Memory Palace at the V&A: Shored against my ruins

In effect, this exhibition is a book in 3D, a walk-through experience where much (but not all) of Kunzru’s words jump out of the pages in rusted copper lettering.

New Statesman
Twenty pieces – some 2D, some 3D and some a strange concoction of both – depict a new work of fiction. Photograph: Victoria and Albert Museum, London

Sky Arts Ignition: Memory Palace
Victoria and Albert Museum, London SW7

“I originally resisted moving to Brooklyn because it’s so fucking clichéd,” says the novelist Hari Kunzru, now an Essex boy in New York. We’ve just had to leave the first Brooklyn coffee shop where we’d wanted to do the interview because the entire cast of Girls were sitting tapping on their MacBook Airs and nursing lattes. Sometimes the New Yorkness of New York is overwhelming.

I’m here to talk to about Memory Palace, a collaborative, multi-dimensional project between him and 20 graphic designers and illustrators for the V&A in London. The curators, Laurie Britton Newell and Ligaya Salazar, wanted to put on the first exhibition of graphic design in the museum for a decade but for it to centre around a specially commissioned work of fiction. The result is a dystopian novella by Kunzru – chosen for the non-linear and allusive quality of his fiction, in novels such as Gods and Monsters – and a simultaneous exhibition of the book, as interpreted by the designers. In effect, it’s a book in 3D, a walk-through experience where much (but not all) of Kunzru’s words jump out of the pages in rusted copper lettering.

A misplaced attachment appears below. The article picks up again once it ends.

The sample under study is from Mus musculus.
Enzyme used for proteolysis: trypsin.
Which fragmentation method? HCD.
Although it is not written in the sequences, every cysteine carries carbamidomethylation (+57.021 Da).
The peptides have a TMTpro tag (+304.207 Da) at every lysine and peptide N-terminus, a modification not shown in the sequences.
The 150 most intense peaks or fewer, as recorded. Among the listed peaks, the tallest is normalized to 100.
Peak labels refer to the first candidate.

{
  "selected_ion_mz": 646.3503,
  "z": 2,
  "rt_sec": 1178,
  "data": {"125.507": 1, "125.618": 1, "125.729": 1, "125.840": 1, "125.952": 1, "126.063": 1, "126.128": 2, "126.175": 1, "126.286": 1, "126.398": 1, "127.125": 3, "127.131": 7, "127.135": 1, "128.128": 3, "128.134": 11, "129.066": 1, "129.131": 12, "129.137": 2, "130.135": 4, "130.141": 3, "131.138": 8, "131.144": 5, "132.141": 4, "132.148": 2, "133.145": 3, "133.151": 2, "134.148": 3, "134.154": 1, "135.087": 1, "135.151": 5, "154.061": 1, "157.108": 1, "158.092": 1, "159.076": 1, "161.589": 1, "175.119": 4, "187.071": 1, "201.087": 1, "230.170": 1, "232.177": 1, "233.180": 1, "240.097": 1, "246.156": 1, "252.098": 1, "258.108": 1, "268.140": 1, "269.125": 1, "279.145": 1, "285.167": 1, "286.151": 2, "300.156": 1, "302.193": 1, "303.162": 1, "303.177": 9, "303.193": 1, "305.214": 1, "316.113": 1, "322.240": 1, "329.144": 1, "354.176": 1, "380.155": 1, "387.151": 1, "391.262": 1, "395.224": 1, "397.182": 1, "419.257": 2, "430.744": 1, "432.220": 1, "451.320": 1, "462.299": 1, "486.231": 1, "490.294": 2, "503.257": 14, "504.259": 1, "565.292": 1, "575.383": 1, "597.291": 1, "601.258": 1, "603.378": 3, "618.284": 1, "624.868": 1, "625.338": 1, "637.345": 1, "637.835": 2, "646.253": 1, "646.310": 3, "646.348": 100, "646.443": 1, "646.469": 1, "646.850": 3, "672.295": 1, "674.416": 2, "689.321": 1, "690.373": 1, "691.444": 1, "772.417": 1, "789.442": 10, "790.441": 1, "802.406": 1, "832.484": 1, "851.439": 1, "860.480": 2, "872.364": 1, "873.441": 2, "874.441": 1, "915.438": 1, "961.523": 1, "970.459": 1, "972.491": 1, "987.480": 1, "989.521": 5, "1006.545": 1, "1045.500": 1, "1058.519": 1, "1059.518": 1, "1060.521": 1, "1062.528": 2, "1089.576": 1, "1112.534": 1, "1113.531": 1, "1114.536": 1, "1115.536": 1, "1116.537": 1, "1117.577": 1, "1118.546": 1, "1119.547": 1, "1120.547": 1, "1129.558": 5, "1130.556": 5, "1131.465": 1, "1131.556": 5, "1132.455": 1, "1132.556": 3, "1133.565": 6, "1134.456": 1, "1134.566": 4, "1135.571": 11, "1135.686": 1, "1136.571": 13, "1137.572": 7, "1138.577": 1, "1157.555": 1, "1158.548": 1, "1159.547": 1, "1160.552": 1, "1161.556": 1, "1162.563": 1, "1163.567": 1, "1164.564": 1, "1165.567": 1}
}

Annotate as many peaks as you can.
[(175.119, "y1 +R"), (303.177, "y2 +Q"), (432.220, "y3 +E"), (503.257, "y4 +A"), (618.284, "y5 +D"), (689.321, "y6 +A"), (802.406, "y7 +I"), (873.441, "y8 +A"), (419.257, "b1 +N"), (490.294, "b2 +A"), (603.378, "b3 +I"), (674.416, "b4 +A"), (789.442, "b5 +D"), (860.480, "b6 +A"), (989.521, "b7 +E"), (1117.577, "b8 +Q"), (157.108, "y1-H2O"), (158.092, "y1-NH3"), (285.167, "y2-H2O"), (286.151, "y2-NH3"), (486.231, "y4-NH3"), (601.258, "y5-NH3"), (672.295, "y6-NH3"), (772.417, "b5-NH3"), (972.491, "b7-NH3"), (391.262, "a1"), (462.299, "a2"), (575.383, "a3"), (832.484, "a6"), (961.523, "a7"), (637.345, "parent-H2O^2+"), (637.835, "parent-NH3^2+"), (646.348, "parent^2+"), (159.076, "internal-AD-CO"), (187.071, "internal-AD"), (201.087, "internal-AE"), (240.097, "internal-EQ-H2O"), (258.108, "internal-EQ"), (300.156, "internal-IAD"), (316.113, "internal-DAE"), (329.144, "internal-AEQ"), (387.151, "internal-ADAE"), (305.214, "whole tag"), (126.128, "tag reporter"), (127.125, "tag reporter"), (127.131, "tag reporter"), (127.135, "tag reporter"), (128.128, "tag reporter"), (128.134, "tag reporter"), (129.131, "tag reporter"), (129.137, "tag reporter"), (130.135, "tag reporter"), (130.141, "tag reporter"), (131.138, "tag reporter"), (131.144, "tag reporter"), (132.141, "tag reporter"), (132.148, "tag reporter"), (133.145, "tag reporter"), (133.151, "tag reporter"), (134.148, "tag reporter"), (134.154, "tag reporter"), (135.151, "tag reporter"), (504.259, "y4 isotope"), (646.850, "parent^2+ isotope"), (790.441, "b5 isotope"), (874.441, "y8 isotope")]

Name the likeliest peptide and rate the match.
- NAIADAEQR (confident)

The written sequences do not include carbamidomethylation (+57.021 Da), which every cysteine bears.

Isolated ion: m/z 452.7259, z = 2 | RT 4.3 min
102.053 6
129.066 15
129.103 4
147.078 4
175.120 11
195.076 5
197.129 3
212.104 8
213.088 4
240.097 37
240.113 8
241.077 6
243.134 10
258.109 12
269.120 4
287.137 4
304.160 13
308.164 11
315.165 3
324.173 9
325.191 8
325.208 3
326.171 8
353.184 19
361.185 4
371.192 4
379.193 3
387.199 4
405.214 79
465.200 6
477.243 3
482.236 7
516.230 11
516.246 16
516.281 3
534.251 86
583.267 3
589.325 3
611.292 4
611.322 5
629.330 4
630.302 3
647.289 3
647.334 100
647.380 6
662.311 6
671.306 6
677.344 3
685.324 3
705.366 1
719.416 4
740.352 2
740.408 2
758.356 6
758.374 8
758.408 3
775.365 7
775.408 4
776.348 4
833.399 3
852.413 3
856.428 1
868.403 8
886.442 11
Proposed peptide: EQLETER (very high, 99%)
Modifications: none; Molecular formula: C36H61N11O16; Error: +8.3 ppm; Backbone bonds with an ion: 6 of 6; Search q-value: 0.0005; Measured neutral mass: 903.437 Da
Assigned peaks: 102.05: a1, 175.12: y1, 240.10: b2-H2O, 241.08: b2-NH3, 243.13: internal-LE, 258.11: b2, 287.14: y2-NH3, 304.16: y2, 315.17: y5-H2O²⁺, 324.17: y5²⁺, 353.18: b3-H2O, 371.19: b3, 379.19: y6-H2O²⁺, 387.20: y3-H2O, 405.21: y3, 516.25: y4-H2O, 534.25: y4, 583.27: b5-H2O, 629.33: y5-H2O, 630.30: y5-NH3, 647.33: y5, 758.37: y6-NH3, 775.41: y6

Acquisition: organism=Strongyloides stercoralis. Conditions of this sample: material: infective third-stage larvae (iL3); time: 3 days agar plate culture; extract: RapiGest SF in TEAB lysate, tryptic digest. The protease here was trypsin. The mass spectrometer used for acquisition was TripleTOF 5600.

Kunzru also seems a natural choice of author because he’s at ease with the contemporary art scene, has artist friends and writes on art. He tells me he can feel closer culturally to that world than the literary one. “The book world can feel rather divorced from other cultural institutions and it frustrates me.”

His brief was deliberately loose. He worked with the curators and designers on what a book would look like conveyed in a museum space. To Kunzru, it was imperative the book “should use the fact it was going to be presented in the V&A of all places – imperial treasure house”, while bringing in many strands of his interests and obsessions: Sixties “inner space” science fiction, green anarchism, Norse mythology, the 18th-century cult of ruins, disaster movies and the eponymous “memory palaces”.

“I came across the concept of memory palaces reading about the Renaissance. It was the idea of imagining spaces, mostly cathedrals populated with mnemonic objects to remember complicated pieces of information.” This became an anchor for his story as he imagined the circumstances in which such a system would be used again: “And I realised it would only be if you took away the whole digital world and the internet.” At the same time he was becoming obsessed with online writing by anti-civilisationist anarchists. “I find it an intriguingly alien set of thoughts: they believe that everything went wrong at the dawn of agriculture. To them, as soon as you start having a surplus, you’re going down the route of building a palace for the leader, and with that comes numbers and writing and domination . . .”

Memory Palace is a semi-allegorical, everyman story of a London far in the future in which a magnetic storm (“the Withering”) has wiped out the world’s technology and knowledge. Books and any forms of remembering are banned by the hardline, kiltwearing rulers, or thanes, “the bringers of the Wilding”. London is in ruins and people have lost the art of memory, except for a small resistance group called the “memorialists”, of whom the nameless, Winston Smith-like protagonist is one. We read and see his journey as told from prison; both book and exhibition are presented in fragmented form, chunks of prose interspersed with illustrations; and in turn the text and graphics brought to life in the gallery space.